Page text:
The following comes from a July 13 story in Catholic San Francisco.
The Office of Marriage and Family Life, closed by the Archdiocese of San Francisco in a cost-cutting move in 2005, has been restored in the fiscal year budget that began July 1, the need for it growing exponentially.
A director of the office, who must have experience in marriage preparation and other family life programs and be bilingual in English and Spanish, will be hired, along with an assistant, hopefully by the end of September. The director’s assignment will be to support marriage and family life matters in the parishes, said Auxiliary Bishop Robert McElroy.
During the past 15 years, the number of sacramental marriages in the archdiocese, and across the nation, has fallen almost by 60 percent, an interim task force on marriage assembled by the archdiocese found. Forces behind the trend include the growing secularization of society, while people in their 20s and 30s are statistically least engaged in the life of the church, Bishop McElroy said.
Launching an office amid those challenges, as well as managing other ministries, including support for separated and divorced people, aid to the grieving and providing support for people after they’re married, is a tall order, Bishop McElroy said. “The work of this office will be a lot of start-up work and work with volunteers, and it won’t get done all at once,” he said.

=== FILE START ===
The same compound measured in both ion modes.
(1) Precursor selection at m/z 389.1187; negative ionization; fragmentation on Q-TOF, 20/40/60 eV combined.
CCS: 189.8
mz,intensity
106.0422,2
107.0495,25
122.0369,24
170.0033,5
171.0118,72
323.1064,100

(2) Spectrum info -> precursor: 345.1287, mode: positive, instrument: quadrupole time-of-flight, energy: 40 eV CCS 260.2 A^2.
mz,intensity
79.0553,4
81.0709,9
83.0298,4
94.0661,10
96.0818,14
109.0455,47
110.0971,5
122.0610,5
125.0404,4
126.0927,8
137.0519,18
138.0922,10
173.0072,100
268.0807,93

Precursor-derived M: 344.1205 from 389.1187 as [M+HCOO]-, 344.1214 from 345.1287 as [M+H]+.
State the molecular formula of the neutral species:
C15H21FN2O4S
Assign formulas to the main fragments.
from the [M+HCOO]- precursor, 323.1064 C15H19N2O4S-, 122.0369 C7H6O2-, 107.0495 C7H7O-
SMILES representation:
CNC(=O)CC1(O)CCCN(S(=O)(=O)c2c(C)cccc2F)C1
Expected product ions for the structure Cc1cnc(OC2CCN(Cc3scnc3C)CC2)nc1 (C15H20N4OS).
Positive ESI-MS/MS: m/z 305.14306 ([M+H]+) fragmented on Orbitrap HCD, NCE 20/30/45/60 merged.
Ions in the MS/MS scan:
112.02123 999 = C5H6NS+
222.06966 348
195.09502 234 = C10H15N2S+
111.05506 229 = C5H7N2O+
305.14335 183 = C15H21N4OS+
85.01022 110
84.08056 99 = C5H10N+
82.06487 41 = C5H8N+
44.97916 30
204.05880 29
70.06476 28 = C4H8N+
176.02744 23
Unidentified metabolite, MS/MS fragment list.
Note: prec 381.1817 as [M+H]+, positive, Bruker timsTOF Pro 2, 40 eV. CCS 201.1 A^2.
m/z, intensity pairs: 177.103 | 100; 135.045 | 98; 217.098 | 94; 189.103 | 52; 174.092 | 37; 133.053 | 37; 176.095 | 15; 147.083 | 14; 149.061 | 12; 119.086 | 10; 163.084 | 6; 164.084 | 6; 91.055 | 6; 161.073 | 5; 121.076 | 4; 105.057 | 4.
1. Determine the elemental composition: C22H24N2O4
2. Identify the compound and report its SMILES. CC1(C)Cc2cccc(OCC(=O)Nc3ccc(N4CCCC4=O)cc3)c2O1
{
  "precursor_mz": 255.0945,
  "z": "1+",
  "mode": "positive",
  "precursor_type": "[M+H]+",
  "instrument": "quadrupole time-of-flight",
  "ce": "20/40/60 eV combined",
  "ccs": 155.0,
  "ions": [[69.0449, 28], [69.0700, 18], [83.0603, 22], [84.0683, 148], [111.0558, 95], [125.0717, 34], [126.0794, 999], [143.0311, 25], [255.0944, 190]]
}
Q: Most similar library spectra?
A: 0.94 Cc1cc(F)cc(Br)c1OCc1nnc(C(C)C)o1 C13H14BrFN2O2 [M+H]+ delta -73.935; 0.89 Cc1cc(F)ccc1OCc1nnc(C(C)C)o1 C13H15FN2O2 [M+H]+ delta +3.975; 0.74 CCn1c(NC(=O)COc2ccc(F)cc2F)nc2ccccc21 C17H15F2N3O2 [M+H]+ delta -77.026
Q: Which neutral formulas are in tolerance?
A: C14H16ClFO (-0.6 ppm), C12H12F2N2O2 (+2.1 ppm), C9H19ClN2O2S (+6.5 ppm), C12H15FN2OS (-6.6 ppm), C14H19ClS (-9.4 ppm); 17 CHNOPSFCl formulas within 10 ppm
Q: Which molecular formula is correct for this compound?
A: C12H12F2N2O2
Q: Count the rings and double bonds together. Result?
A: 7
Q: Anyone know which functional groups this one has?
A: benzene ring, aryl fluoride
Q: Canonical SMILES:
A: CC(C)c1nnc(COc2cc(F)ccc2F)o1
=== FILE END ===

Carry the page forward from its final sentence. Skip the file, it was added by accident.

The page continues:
Bishop McElroy is particularly interested in providing a service for couples before their kids are school age. “We do not have a niche for that in parish life in general,” he said.
He added that the Office of Marriage and Family Life is one that Archbishop George Niederauer “felt was needed and wanted to restore.”
The director will report to Deacon John Norris, director of the department of Pastoral Ministry, who said restoration of the office “is a positive move forward to do more in ministry.”
One hurdle to church marriages, said Bishop McElroy and Deacon Norris, is unique to a multicultural archdiocese like San Francisco: It is quinceanera, the expensive celebration of a Latina’s 15th birthday, a passage from childhood to young womanhood – so expensive that it drains money from families that cannot later afford a costly church wedding reception. The church wedding is postponed, and put off again when children are born.
“We are addressing that,” said Bishop McElroy, as numerous parishes are helping couples arrange for long-delayed weddings that will be recognized by the Catholic Church.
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